FTSE 100 slips as energy stocks drag amid rate hike fears
- BP, Shell down as oil prices fall
- Segro gains on annual rental growth
- NatWest down after warning higher earnings may not last
- FTSE 100 down 0.1%, FTSE 250 off 0.5%
Feb 17 (Reuters) - Britain's FTSE 100 ended lower on Friday, with energy stocks leading losses as oil prices fell on concerns about interest rates staying higher for longer, while lender NatWest dropped on a dour earnings forecast.
The blue-chip FTSE 100 (.FTSE) lost 0.1%, but posted a weekly gain of 1.5%. The index retreated from a record high hit in the previous session but stayed above 8,000 points.
The domestically-focussed FTSE 250 midcap index (.FTMC) fell 0.5%, although it eked out a marginal weekly gain.
"Investors are reappraising their expectations for interest rates in the light of very strong data in the U.S. and some quite hawkish comments from central banks," said Paul O’Connor, head of multi asset at Janus Henderson Investors.
Heavyweight stocks such as BP (BP.L) and Shell (SHEL.L) dragged the energy sector (.FTNMX601010) down 1.7%, after oil prices fell on concerns that more U.S. interest rate hikes could weigh on demand, as well as signs of ample supply.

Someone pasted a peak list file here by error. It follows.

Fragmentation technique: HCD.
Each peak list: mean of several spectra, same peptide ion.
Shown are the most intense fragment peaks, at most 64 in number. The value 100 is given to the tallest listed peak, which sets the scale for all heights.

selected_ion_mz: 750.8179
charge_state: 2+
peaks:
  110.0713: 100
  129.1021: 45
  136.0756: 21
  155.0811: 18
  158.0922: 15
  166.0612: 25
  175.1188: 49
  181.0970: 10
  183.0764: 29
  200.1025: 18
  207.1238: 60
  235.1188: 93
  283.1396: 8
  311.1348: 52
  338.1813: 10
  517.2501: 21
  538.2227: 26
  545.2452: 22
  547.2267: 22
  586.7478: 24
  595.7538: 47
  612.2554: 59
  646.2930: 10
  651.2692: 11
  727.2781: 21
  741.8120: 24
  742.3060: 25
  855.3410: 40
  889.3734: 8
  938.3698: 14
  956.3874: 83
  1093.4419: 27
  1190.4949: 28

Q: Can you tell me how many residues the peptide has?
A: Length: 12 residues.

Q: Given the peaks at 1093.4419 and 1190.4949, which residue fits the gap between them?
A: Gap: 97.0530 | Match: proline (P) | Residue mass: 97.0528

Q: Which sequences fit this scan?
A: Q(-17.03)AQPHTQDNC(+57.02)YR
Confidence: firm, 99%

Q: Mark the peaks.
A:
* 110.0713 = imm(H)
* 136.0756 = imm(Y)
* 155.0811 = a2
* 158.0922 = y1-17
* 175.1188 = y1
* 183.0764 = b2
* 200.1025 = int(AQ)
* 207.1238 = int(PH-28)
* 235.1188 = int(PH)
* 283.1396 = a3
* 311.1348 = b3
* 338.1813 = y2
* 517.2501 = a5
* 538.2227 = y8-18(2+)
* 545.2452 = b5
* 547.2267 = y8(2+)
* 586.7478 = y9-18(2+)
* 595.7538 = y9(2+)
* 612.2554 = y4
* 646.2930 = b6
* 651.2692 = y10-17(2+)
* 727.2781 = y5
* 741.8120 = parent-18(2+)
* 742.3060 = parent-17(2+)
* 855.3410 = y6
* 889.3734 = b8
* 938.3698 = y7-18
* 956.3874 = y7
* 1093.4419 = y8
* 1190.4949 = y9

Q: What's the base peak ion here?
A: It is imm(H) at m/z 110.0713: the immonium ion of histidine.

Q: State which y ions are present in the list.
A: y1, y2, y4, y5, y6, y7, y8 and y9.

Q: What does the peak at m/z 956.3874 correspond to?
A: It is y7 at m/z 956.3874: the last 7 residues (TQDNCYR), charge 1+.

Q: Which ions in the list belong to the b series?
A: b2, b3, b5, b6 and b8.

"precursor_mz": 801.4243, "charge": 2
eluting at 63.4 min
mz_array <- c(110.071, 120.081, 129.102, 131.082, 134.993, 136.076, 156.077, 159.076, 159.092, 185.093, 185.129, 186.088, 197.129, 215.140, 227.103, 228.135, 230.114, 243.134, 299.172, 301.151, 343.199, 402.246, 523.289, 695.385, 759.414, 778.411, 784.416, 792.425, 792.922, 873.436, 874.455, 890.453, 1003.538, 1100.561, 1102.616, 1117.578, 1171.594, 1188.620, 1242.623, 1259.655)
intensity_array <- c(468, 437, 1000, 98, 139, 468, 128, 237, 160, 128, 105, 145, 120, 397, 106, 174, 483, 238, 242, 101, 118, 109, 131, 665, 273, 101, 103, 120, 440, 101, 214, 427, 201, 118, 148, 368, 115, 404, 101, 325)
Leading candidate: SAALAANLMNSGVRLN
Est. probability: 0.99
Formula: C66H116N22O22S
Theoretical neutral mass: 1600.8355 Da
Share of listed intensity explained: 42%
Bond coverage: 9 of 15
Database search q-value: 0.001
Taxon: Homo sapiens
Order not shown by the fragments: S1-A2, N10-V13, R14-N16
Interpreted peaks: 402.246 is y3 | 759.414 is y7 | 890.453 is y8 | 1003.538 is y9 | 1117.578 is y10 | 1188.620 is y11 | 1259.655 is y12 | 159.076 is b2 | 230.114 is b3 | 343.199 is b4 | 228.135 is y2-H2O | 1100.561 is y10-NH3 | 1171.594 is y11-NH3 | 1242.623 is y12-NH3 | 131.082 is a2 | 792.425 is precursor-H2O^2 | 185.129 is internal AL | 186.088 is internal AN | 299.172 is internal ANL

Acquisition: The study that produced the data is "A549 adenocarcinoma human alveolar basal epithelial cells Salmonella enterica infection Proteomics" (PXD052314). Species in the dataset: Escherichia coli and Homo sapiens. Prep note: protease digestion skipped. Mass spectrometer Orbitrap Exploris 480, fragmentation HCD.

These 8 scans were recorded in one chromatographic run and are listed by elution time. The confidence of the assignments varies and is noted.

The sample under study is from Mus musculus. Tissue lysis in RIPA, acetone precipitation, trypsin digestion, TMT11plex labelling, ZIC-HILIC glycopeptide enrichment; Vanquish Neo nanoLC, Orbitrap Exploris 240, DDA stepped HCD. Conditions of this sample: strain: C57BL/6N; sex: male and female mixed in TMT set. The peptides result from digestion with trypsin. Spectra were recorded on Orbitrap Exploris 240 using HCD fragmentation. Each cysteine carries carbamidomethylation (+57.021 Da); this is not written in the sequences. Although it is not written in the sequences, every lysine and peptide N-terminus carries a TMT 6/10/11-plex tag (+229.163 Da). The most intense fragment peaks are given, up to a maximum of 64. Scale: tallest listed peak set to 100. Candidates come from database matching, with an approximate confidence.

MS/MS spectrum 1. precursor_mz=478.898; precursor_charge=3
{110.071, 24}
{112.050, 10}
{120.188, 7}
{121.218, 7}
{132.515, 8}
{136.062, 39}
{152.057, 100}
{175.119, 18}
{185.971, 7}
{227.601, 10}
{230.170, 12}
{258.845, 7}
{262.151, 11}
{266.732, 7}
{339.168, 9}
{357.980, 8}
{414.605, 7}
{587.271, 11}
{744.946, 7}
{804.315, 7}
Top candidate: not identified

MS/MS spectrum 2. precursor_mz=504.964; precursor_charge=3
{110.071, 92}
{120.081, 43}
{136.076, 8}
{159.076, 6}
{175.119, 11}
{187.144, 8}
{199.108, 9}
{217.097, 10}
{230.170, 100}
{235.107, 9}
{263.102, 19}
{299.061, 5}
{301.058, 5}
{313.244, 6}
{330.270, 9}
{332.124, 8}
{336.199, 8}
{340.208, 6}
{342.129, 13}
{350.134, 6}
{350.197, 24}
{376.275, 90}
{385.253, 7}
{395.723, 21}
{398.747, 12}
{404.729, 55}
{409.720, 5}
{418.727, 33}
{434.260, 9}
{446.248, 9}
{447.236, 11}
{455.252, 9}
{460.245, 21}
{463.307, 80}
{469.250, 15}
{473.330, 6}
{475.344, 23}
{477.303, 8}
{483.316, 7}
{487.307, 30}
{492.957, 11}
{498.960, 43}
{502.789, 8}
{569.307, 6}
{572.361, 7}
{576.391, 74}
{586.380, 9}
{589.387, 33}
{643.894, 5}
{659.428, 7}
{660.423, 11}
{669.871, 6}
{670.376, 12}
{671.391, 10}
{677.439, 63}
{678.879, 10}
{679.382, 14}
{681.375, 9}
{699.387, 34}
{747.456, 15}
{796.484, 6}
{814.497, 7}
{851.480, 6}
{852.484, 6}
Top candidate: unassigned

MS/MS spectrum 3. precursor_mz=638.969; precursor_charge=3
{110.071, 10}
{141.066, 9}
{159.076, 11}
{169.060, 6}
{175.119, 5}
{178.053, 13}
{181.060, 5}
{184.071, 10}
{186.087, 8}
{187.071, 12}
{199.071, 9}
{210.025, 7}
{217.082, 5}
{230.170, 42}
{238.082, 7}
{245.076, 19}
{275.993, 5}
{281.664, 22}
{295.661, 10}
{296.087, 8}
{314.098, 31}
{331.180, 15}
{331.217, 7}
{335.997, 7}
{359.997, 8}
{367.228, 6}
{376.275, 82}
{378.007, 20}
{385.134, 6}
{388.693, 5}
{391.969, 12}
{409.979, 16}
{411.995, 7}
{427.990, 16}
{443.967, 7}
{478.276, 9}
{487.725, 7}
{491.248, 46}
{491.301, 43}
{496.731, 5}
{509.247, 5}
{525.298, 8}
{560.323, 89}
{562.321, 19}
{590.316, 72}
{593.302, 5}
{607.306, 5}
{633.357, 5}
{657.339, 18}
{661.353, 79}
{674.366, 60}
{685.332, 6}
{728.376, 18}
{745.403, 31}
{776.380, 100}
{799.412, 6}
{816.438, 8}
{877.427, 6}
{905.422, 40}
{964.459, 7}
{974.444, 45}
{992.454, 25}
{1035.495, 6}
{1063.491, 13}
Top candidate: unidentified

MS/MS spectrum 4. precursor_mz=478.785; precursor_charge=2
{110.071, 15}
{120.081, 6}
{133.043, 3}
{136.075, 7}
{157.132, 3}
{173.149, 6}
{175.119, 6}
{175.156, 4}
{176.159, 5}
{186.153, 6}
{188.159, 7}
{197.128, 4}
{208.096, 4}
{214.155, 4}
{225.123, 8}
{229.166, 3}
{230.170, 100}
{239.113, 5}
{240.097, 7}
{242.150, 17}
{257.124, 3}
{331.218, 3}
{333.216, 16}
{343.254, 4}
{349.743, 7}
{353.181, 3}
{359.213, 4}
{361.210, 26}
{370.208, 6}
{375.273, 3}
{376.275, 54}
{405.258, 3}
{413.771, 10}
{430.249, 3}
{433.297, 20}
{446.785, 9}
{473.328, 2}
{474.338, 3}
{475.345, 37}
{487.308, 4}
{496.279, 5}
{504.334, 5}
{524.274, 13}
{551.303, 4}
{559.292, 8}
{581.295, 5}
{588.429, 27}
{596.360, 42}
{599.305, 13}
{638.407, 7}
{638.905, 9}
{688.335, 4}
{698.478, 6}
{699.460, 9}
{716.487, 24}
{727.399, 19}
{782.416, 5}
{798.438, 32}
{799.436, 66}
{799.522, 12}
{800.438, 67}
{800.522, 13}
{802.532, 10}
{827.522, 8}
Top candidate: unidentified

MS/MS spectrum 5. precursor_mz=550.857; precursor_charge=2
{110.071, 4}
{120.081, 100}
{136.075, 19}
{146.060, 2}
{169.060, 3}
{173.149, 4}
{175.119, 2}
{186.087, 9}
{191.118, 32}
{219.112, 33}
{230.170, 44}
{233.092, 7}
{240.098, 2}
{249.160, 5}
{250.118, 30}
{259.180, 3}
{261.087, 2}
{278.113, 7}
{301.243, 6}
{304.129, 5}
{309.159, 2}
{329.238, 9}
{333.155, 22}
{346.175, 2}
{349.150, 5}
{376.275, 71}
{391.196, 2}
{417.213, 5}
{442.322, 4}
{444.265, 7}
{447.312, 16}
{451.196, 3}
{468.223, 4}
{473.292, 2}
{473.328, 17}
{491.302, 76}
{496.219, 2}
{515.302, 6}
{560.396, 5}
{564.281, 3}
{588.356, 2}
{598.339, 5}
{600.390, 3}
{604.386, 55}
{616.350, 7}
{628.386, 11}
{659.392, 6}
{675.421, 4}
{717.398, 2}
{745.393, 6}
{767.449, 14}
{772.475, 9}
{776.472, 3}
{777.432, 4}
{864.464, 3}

Adding to central bank debate, Bank of England (BoE) Chief Economist Huw Pill said the BoE was likely to raise interest rates at a slower pace this year, but it needed to take care not to end its cycle of hikes too soon.
The internationally-focussed FTSE 100 recorded its highest closing level on Thursday, breaching the 8,000-point level for the second time this week, with upbeat corporate earnings and rising commodity prices providing support.
Meanwhile, shares of NatWest (NWG.L) tumbled 6.9% to the bottom of the index, after the British bank warned that rising interest rates may not deliver the long-lasting earnings bonanza investors hope for.
The broader banking sector (.FTNMX301010) slipped 0.8%.
Segro (SGRO.L) was a bright spot, up 3.6% as the British warehousing group reported annual rental growth and a jump in pretax profit.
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